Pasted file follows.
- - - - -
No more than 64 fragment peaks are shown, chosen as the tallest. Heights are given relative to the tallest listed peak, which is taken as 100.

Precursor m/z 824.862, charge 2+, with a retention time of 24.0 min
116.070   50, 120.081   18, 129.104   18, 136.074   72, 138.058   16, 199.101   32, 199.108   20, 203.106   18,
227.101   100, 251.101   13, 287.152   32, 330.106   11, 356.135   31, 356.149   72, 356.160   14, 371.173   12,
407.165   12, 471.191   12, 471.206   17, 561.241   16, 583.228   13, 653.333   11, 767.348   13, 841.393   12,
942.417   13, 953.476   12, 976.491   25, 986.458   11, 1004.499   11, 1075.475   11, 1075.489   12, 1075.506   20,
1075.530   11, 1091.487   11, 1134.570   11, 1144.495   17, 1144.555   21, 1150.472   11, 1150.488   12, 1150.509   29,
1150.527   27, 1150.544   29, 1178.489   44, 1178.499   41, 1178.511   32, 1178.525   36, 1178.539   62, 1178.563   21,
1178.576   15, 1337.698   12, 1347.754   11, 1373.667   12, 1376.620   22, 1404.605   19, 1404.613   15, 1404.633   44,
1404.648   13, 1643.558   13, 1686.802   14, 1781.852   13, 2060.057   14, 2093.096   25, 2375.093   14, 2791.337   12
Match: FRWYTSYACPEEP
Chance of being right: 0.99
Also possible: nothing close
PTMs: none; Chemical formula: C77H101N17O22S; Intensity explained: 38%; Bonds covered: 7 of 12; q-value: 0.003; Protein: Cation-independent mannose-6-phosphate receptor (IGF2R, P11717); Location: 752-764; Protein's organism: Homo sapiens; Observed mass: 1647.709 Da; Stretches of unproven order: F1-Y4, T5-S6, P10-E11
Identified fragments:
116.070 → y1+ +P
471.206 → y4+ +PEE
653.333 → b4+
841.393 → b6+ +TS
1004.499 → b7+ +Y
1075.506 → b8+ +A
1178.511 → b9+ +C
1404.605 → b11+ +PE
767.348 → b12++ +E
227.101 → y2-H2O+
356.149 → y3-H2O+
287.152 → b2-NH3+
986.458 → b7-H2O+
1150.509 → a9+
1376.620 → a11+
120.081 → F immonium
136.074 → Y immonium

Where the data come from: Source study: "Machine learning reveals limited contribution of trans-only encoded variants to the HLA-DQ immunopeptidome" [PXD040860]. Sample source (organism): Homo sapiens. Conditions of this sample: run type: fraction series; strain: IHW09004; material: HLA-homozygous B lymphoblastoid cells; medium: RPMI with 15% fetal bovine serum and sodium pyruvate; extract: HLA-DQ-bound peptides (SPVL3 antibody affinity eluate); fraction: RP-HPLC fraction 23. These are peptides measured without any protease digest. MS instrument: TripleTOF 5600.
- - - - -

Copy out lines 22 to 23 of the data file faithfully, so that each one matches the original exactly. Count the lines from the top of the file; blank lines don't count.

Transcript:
1178.511 → b9+ +C
1404.605 → b11+ +PE